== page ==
It was a wonderful day. I was going about the joyous task of collecting garbage for the garbage truck the next day. I peeked into the kitchen trash and the fresh smells of carrot peels with coffee waste swirled up. I inhaled and exhaled with a rapidity that would have had a rabbit scuttling in fright. I then went for the lint removal in the washing machine dryer and added that non-smelling lot to the kitchen waste. It gave the gooey, soggy mess some texture. I grinned with an eye of a creative person and saw that what would really seal the deal was diapers. I charged for the diaper-genie in glee. To my dismay the diaper genie’s bag had burst and well, I shall spare the reading public some horrific images of the ensuing drama, but the important thing is to keep your positivity about you. I think the diapers added a new twist to the garbage scene. I had all the garbage collected – well all the garbage in the garbage cans collected, because there is garbage hiding all over the house, but that makes for another post on another day.
I suppose artists in the olden days used to get this sense of accomplishment when they saw beauty in the most mundane things and created entire worlds out of them. I felt a little like that, Of course, it was a harder path in the olden days for gratification was far from instant. You had to wait to be unearthed and then some before you could be liked. All that has changed.
With Instagram, stories were told through pictures. The golden era of ‘Being Liked’ was taken to a higher level. Suddenly people found that pictures of their feet in the sand was as wonderful as a sailboat badly framed in the distance when at the beach. They found that pictures of themselves in various poses was very welcoming indeed. The innate altruism in people kicked in and they strived to give their friends more and more of themselves. Just to give people what they liked, they uploaded more pictures. They were all consumed by a hungering public.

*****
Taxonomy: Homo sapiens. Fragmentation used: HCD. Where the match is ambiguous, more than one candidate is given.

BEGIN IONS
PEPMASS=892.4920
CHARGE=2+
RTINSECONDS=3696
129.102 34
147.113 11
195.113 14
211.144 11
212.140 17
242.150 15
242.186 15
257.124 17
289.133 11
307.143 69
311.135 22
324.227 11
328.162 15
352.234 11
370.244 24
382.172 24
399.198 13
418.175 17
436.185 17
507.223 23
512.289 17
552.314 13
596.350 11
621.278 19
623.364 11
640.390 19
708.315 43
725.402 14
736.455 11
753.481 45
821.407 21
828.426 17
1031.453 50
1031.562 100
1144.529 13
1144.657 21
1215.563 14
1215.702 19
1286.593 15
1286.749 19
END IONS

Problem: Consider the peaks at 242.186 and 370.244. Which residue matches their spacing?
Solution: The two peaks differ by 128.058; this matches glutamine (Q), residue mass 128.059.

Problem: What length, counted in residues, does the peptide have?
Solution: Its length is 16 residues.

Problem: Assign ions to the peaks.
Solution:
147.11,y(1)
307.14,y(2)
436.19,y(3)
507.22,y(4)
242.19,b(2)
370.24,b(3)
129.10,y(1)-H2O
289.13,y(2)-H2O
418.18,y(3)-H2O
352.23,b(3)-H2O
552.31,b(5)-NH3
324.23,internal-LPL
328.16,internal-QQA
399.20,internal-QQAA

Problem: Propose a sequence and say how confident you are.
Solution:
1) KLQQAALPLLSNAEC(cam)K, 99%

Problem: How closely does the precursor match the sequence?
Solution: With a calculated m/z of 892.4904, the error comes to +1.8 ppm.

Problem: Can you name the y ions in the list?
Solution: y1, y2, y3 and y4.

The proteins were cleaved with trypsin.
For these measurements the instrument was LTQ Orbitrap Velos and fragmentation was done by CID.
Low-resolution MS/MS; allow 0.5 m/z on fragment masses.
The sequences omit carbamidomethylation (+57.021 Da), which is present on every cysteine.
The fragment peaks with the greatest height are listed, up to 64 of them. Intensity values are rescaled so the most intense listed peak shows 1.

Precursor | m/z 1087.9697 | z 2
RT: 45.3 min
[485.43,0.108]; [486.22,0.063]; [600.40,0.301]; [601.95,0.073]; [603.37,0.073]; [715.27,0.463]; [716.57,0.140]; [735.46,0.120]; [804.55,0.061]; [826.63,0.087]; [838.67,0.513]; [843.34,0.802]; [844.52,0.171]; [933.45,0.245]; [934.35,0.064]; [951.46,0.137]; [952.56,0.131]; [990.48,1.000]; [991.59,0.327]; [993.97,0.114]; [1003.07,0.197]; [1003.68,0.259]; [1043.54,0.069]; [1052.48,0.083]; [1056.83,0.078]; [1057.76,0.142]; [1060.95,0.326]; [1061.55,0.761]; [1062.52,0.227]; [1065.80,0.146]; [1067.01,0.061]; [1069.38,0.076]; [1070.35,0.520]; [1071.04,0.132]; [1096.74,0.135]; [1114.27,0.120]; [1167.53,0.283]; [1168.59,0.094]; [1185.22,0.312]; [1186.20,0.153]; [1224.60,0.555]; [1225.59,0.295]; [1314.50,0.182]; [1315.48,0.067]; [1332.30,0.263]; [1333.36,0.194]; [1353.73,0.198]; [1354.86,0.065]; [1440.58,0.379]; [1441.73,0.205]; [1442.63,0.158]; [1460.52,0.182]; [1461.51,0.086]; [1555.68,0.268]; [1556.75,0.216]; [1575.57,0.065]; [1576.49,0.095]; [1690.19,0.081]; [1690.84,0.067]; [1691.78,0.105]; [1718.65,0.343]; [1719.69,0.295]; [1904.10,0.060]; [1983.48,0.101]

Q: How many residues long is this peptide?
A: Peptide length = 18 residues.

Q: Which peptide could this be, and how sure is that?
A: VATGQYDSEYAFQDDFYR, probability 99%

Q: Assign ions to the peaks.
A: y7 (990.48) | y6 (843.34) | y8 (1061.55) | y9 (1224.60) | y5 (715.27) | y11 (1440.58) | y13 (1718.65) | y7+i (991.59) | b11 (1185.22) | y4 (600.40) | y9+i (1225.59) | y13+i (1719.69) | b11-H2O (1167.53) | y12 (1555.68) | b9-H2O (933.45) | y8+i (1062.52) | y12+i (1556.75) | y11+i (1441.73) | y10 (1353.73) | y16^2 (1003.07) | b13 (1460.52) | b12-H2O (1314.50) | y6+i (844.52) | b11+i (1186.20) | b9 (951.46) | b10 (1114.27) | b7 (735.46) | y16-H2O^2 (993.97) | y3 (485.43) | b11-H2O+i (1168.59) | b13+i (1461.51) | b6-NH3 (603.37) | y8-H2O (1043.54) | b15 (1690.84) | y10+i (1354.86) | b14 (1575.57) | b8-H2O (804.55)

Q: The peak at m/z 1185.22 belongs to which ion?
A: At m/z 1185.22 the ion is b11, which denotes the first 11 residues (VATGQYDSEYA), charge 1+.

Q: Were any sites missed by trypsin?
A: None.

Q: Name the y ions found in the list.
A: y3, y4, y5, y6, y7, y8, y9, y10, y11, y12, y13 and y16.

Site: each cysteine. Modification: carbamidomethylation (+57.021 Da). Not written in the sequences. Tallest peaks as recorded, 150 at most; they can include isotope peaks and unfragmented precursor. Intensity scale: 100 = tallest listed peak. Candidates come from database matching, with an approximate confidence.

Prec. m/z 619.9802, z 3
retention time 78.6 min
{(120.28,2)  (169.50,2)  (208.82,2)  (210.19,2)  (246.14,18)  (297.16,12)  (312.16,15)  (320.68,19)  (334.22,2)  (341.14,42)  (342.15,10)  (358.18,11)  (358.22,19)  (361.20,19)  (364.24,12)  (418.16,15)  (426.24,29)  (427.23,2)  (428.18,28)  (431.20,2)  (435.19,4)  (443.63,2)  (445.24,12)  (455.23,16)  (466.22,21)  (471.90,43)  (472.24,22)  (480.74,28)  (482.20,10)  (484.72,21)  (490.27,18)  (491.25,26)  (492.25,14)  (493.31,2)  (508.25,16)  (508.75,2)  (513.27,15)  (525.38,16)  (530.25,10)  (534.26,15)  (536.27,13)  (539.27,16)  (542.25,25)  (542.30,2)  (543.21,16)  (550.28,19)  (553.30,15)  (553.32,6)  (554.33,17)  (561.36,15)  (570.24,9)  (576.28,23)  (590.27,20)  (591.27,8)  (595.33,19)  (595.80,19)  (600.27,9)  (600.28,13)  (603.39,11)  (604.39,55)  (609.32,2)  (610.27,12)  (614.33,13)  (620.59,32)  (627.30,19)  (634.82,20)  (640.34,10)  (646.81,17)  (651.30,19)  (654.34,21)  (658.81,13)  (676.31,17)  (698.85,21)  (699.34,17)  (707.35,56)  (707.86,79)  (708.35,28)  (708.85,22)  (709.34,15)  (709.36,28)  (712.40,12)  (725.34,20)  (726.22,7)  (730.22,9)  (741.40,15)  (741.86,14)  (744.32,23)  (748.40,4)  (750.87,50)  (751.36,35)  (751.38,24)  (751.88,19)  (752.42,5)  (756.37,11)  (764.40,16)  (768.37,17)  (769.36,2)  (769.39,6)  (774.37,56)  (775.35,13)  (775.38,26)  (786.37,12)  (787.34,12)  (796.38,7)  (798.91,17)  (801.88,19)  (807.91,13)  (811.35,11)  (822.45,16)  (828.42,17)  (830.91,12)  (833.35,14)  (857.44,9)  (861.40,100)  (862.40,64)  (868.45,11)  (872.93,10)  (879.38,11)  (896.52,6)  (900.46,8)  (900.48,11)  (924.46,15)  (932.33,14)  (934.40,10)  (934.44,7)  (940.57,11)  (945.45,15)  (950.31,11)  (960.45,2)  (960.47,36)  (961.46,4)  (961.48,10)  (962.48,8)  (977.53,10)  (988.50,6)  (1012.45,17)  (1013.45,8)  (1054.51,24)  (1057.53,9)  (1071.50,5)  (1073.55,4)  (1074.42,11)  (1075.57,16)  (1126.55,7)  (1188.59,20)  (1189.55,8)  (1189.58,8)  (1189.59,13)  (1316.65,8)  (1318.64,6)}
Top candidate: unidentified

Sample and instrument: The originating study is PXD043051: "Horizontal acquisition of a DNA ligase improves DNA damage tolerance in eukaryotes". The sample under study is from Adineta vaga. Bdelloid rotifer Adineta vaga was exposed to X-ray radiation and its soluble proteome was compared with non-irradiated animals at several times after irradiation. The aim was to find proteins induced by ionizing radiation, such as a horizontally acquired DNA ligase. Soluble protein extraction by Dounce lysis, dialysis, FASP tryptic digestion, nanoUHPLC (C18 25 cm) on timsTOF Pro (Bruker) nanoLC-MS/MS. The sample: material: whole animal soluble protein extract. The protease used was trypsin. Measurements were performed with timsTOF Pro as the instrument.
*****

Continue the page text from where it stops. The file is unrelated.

What if? What if? Creative people buzzed to see what they could do. Of course the common man had to fumble along trying to see what they could do in that regard. Voila! BinCam was born.
BinCam looks just like your average trash bin, but with a twist: Its upper lid is equipped with a smartphone that snaps a photo every time the lid is shut. The photo is then uploaded to Mechanical Turk, the Amazon-run service that lets freelancers perform laborious tasks for money. In this case, they analyze the photo and decide if your recycling habits conform with the gospel of green living. Eventually, the photo appears on your Facebook page.
The artist in me needed practice, but with folks like BinCam helping me out, I am sure I shall compete with the best in the industry. We could run student competitions with scrapbooks of trash can pictures and children will soon be yearning to take out the garbage so they could compare notes.
I wonder how our garbage compares to real celebrity garbage. There can be a competition and the true winner becomes Famous on Facebook.
The possibilities are immense.